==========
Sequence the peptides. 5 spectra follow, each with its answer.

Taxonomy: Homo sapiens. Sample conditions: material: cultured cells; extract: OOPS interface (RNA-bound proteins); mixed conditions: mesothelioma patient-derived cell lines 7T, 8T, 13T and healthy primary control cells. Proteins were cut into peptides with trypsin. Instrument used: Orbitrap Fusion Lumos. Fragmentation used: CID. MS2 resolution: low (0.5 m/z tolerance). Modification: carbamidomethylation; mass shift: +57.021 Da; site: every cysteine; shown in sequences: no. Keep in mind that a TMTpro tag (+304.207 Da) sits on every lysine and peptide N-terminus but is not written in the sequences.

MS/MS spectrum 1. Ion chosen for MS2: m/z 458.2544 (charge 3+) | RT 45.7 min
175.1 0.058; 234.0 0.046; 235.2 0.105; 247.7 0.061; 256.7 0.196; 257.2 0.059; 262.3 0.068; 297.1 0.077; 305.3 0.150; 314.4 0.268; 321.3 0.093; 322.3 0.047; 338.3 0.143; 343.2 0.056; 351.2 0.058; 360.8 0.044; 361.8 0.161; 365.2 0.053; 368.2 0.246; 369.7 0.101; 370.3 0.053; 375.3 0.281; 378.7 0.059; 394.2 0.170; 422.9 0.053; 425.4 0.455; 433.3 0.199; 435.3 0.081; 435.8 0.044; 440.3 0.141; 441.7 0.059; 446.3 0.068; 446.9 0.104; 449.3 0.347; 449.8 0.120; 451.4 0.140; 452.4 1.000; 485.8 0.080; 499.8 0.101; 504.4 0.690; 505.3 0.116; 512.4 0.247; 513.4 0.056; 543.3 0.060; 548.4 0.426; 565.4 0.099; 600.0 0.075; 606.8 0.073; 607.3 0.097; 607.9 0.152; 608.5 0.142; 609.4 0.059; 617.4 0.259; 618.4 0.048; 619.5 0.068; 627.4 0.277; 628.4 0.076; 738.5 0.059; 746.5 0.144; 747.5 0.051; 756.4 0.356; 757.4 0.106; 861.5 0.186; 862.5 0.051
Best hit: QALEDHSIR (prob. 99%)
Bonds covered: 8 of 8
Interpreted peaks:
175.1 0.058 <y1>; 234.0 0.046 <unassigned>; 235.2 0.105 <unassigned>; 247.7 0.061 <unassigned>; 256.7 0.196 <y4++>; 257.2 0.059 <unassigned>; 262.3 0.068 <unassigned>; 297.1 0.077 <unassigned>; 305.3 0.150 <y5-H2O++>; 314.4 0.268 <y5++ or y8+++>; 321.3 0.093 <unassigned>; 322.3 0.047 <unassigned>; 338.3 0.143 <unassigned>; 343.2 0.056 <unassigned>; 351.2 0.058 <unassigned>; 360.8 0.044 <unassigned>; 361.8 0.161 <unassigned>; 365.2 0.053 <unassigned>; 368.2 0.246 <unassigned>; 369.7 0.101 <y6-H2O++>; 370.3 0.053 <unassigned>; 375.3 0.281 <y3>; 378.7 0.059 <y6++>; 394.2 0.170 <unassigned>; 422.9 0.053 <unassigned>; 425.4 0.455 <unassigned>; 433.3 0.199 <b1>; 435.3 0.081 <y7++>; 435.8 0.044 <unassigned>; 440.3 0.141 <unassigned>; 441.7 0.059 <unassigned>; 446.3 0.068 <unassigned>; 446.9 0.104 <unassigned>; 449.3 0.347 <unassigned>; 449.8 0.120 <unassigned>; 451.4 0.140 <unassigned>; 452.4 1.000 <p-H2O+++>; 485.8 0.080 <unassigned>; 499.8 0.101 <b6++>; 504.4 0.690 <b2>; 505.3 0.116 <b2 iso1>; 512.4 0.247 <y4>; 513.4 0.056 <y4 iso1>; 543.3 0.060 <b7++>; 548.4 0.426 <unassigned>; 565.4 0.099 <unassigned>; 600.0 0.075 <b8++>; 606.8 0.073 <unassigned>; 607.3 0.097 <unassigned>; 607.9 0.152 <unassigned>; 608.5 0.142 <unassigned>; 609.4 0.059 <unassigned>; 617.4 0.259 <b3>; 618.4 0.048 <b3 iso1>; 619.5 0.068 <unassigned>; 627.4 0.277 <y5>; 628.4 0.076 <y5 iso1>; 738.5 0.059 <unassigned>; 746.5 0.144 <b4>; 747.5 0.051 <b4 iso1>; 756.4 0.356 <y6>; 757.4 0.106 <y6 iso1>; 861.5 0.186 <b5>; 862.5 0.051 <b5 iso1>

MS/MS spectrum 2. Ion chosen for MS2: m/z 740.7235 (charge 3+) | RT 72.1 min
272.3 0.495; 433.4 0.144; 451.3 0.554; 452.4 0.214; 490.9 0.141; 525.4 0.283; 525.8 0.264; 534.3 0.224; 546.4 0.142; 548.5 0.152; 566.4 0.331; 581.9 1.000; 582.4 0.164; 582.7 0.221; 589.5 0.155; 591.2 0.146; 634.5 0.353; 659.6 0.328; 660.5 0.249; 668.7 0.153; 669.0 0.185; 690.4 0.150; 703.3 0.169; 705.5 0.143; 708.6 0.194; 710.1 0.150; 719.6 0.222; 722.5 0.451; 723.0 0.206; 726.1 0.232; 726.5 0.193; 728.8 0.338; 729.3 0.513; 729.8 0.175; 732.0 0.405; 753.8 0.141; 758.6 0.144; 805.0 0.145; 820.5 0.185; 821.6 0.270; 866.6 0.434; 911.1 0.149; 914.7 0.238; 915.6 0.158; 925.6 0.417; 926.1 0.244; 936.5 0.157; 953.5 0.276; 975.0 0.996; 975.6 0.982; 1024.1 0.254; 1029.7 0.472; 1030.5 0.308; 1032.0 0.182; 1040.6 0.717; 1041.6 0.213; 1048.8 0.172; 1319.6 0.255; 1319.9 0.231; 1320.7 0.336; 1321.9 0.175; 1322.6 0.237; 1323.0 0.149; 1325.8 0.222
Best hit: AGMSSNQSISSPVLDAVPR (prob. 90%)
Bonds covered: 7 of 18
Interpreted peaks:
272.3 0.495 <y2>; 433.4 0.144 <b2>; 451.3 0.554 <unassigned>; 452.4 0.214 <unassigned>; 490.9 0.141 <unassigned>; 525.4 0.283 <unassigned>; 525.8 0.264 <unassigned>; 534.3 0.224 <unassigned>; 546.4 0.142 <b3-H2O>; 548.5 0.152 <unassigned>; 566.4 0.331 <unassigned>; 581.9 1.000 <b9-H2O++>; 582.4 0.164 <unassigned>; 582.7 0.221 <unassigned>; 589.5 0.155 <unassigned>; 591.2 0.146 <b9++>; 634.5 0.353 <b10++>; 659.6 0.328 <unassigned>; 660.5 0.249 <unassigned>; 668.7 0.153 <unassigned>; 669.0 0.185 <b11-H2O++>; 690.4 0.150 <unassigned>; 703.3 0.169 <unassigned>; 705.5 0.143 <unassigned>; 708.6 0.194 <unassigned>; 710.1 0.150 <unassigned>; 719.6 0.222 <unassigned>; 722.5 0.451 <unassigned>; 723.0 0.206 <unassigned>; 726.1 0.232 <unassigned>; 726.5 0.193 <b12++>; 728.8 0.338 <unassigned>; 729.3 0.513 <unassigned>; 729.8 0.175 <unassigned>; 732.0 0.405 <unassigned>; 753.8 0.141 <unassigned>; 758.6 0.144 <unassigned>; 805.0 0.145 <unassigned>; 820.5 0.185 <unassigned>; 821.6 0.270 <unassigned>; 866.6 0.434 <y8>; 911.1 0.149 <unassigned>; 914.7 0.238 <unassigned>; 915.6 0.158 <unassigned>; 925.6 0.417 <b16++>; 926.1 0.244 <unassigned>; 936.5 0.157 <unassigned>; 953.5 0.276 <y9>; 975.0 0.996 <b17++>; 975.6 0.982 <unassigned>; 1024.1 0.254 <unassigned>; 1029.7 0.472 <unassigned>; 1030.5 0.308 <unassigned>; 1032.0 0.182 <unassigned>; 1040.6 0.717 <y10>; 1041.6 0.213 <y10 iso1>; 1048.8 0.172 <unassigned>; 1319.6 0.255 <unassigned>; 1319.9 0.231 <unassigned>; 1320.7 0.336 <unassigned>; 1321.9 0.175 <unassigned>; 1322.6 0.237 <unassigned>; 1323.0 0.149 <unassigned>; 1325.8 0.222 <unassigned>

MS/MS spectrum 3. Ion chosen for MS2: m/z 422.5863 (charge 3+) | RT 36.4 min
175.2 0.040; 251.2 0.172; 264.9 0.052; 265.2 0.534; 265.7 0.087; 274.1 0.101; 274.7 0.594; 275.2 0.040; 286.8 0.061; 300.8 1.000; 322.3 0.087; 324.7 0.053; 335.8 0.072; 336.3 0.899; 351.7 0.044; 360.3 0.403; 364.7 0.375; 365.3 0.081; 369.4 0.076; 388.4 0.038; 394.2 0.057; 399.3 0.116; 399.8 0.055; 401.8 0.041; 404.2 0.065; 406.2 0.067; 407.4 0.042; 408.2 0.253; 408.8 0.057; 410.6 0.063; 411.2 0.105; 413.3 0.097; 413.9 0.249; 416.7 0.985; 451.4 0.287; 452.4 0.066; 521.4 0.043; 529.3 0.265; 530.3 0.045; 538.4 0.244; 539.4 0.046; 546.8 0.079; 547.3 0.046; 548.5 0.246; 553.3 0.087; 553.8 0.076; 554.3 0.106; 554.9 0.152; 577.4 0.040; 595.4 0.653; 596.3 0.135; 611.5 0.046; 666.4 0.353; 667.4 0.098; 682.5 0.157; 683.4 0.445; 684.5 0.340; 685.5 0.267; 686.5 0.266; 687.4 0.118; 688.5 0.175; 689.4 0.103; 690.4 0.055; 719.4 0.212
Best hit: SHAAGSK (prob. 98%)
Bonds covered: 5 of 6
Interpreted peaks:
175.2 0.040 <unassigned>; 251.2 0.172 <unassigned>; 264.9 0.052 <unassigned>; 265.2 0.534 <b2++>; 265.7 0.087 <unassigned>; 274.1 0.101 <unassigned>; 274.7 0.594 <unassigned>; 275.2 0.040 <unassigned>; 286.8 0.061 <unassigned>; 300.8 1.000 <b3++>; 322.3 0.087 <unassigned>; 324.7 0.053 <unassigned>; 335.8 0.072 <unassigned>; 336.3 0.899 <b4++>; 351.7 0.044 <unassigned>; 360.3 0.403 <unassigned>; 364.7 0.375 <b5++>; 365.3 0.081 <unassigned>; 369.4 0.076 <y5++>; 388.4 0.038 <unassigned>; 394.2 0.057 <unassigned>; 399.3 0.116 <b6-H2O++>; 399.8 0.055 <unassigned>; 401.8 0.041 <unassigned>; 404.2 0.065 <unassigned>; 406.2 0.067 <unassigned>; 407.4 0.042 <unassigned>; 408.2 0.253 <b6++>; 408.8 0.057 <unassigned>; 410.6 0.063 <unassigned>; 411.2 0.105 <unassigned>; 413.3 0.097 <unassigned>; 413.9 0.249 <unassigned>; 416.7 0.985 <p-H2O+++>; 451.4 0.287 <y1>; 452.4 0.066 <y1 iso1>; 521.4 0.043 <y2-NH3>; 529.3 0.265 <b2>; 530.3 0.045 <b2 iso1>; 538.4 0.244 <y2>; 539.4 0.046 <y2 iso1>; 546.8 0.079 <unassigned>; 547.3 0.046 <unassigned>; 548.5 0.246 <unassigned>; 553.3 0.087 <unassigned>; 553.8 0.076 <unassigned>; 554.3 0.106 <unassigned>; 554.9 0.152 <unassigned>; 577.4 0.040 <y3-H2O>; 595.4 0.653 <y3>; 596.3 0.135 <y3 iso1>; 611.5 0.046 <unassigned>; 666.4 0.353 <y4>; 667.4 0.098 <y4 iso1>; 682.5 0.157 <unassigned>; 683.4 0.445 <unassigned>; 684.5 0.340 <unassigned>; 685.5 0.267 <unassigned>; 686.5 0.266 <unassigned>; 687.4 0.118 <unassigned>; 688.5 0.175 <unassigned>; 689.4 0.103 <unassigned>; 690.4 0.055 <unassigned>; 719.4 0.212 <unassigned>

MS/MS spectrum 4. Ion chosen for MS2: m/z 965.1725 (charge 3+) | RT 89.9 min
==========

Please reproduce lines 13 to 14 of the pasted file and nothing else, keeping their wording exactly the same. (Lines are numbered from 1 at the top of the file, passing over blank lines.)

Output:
Interpreted peaks:
272.3 0.495 <y2>; 433.4 0.144 <b2>; 451.3 0.554 <unassigned>; 452.4 0.214 <unassigned>; 490.9 0.141 <unassigned>; 525.4 0.283 <unassigned>; 525.8 0.264 <unassigned>; 534.3 0.224 <unassigned>; 546.4 0.142 <b3-H2O>; 548.5 0.152 <unassigned>; 566.4 0.331 <unassigned>; 581.9 1.000 <b9-H2O++>; 582.4 0.164 <unassigned>; 582.7 0.221 <unassigned>; 589.5 0.155 <unassigned>; 591.2 0.146 <b9++>; 634.5 0.353 <b10++>; 659.6 0.328 <unassigned>; 660.5 0.249 <unassigned>; 668.7 0.153 <unassigned>; 669.0 0.185 <b11-H2O++>; 690.4 0.150 <unassigned>; 703.3 0.169 <unassigned>; 705.5 0.143 <unassigned>; 708.6 0.194 <unassigned>; 710.1 0.150 <unassigned>; 719.6 0.222 <unassigned>; 722.5 0.451 <unassigned>; 723.0 0.206 <unassigned>; 726.1 0.232 <unassigned>; 726.5 0.193 <b12++>; 728.8 0.338 <unassigned>; 729.3 0.513 <unassigned>; 729.8 0.175 <unassigned>; 732.0 0.405 <unassigned>; 753.8 0.141 <unassigned>; 758.6 0.144 <unassigned>; 805.0 0.145 <unassigned>; 820.5 0.185 <unassigned>; 821.6 0.270 <unassigned>; 866.6 0.434 <y8>; 911.1 0.149 <unassigned>; 914.7 0.238 <unassigned>; 915.6 0.158 <unassigned>; 925.6 0.417 <b16++>; 926.1 0.244 <unassigned>; 936.5 0.157 <unassigned>; 953.5 0.276 <y9>; 975.0 0.996 <b17++>; 975.6 0.982 <unassigned>; 1024.1 0.254 <unassigned>; 1029.7 0.472 <unassigned>; 1030.5 0.308 <unassigned>; 1032.0 0.182 <unassigned>; 1040.6 0.717 <y10>; 1041.6 0.213 <y10 iso1>; 1048.8 0.172 <unassigned>; 1319.6 0.255 <unassigned>; 1319.9 0.231 <unassigned>; 1320.7 0.336 <unassigned>; 1321.9 0.175 <unassigned>; 1322.6 0.237 <unassigned>; 1323.0 0.149 <unassigned>; 1325.8 0.222 <unassigned>